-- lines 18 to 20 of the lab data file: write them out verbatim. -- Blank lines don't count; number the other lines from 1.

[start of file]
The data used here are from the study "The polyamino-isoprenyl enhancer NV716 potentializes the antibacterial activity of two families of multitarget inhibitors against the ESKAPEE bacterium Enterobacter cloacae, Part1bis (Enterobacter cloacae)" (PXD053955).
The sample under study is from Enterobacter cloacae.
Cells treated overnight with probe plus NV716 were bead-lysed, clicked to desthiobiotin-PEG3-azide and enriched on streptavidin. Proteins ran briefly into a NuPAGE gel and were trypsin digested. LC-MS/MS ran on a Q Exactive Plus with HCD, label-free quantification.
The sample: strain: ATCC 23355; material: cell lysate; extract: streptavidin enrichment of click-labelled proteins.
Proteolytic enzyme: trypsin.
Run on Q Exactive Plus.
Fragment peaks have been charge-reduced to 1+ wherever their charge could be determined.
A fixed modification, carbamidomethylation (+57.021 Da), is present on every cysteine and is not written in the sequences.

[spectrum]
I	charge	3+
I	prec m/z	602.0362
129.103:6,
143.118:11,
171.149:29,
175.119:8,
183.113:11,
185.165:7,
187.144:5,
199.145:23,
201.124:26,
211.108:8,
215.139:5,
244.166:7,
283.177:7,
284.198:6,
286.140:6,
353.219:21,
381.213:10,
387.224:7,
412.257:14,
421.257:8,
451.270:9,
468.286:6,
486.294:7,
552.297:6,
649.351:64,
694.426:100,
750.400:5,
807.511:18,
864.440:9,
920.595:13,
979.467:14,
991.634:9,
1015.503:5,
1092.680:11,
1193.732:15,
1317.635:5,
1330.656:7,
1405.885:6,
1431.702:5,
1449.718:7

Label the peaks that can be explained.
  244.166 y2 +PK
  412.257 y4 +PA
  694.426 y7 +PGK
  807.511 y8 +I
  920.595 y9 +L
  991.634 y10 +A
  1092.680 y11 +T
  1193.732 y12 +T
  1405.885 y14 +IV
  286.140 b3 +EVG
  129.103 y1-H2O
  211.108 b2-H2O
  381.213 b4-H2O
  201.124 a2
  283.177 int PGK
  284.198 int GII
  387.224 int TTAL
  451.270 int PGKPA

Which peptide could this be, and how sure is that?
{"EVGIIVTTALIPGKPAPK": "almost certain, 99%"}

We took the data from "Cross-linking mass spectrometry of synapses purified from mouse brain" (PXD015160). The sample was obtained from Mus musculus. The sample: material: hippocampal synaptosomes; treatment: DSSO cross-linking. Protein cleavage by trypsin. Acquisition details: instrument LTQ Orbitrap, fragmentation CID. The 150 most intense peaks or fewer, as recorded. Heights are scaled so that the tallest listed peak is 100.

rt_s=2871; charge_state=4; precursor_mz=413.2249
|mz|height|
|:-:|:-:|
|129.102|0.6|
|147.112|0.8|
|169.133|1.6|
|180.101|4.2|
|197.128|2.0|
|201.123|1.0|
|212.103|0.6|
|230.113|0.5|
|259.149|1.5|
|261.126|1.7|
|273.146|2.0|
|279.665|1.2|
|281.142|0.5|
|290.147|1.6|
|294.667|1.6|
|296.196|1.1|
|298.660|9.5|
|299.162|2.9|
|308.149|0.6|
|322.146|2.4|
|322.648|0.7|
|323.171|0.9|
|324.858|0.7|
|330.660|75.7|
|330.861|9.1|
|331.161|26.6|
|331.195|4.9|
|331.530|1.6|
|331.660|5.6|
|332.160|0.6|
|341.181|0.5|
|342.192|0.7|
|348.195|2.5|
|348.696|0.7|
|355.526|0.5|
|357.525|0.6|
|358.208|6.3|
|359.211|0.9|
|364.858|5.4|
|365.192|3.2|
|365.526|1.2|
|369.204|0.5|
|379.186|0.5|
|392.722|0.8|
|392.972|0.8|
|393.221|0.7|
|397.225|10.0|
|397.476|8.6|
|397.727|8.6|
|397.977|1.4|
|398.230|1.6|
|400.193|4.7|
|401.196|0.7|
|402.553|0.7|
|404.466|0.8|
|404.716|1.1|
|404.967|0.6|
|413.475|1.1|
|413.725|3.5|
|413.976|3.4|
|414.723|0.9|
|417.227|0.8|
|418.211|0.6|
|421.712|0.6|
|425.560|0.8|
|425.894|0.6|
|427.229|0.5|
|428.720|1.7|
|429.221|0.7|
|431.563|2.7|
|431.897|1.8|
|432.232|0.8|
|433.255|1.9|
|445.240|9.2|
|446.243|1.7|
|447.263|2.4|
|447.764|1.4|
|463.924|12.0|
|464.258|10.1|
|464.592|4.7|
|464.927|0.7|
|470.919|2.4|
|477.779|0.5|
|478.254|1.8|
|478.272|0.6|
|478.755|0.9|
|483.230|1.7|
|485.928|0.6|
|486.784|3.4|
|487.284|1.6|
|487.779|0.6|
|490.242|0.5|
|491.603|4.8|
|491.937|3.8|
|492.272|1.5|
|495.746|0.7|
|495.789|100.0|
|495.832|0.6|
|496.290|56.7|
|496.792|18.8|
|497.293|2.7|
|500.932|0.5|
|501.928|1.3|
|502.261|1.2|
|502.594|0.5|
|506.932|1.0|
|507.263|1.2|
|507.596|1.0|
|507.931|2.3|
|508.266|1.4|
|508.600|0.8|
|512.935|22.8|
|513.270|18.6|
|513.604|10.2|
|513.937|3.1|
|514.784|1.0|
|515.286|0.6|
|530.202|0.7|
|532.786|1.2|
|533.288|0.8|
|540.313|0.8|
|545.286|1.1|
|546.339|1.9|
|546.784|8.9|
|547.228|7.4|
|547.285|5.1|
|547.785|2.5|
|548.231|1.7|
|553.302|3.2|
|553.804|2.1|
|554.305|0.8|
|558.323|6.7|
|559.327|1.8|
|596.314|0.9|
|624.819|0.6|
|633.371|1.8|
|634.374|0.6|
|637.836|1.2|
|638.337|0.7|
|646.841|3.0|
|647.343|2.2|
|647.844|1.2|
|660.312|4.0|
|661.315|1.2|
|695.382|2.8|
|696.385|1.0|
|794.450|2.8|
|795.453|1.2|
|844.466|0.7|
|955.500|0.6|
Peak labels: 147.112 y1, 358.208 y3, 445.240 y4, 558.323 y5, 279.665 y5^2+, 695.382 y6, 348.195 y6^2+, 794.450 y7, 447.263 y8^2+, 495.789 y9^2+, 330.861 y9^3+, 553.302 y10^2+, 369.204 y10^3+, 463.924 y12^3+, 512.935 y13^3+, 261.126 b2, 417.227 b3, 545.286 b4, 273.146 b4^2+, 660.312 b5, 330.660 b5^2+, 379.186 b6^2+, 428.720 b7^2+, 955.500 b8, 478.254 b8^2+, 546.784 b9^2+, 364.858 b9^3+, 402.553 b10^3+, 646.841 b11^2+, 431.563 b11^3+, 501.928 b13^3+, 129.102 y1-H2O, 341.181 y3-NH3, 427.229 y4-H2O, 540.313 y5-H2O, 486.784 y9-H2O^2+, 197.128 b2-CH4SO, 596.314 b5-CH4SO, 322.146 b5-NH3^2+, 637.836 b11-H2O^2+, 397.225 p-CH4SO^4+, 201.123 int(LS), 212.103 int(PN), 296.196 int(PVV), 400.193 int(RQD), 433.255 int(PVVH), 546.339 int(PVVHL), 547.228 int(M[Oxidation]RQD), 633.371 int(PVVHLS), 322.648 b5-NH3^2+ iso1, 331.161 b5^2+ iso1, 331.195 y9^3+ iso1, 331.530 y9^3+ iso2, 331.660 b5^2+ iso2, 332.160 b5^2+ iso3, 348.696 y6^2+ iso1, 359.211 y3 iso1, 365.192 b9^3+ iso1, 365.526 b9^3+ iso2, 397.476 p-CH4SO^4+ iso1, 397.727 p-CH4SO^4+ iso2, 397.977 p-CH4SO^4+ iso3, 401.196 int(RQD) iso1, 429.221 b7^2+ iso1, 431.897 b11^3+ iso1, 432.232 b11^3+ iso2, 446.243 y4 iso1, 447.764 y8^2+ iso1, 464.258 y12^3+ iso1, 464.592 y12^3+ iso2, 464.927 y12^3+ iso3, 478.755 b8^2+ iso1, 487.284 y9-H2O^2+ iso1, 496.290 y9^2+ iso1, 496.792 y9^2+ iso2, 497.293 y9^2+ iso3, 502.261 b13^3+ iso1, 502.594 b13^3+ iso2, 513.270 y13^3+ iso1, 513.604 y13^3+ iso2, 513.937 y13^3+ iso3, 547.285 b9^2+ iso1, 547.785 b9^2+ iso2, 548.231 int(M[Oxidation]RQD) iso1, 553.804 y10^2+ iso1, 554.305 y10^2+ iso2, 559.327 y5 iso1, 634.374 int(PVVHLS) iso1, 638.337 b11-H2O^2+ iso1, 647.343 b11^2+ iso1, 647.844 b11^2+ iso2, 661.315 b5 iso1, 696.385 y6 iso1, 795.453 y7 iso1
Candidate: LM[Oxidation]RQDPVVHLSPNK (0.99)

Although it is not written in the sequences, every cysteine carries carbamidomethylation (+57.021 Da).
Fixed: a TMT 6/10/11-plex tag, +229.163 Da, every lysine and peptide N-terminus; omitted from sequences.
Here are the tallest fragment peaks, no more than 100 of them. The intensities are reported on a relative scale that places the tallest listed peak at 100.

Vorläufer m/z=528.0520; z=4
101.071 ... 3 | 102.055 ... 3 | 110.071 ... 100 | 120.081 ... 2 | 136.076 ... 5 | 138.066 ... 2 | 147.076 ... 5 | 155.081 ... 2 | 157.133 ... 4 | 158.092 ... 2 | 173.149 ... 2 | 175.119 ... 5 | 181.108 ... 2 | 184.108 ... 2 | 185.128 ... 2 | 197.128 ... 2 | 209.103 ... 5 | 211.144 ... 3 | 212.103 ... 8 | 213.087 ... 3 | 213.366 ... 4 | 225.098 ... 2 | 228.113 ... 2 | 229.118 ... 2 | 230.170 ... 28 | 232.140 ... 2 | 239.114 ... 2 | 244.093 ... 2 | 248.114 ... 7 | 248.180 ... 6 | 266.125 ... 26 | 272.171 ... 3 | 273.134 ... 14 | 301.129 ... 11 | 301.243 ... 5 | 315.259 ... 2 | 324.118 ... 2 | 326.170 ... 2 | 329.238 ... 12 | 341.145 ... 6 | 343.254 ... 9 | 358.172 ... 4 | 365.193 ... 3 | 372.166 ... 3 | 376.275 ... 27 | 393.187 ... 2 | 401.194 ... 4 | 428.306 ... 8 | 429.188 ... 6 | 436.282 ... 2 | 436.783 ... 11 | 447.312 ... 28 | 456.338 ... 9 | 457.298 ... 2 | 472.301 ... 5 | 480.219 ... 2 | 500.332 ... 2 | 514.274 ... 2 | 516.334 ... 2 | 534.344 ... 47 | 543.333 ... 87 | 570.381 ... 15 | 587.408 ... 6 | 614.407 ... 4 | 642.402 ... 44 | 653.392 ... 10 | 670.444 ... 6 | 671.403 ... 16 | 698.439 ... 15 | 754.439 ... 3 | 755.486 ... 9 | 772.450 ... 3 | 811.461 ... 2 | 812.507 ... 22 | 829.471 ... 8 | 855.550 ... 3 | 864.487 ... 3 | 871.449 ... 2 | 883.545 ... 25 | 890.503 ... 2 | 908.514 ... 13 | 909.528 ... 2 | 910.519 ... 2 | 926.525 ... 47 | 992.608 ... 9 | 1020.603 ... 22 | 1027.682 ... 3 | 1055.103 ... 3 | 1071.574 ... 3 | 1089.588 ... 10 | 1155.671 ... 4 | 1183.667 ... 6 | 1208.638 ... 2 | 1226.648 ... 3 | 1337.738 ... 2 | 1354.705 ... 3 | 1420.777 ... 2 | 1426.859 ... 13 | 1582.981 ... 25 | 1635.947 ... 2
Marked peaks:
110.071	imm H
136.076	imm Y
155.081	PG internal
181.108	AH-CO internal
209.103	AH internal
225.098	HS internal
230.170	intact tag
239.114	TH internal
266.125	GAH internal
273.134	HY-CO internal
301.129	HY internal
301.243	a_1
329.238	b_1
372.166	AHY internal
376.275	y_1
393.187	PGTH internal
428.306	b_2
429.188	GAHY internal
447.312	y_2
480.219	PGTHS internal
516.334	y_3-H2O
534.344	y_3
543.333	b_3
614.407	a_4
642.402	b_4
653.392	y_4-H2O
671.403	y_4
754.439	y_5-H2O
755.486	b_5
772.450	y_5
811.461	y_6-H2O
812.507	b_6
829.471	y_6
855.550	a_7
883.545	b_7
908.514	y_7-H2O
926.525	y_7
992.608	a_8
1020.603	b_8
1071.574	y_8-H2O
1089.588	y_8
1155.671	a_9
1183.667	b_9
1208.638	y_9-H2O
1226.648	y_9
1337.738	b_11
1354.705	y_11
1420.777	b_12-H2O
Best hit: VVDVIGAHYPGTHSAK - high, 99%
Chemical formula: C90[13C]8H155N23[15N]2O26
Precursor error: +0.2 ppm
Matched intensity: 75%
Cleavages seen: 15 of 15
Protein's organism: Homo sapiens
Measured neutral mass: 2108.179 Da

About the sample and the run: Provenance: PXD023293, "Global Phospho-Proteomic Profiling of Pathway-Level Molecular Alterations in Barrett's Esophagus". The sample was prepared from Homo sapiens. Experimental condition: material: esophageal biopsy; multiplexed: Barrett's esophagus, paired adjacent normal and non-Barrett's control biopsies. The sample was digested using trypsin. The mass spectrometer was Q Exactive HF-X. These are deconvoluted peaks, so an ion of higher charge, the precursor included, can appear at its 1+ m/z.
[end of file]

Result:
187.144:5,
199.145:23,
201.124:26,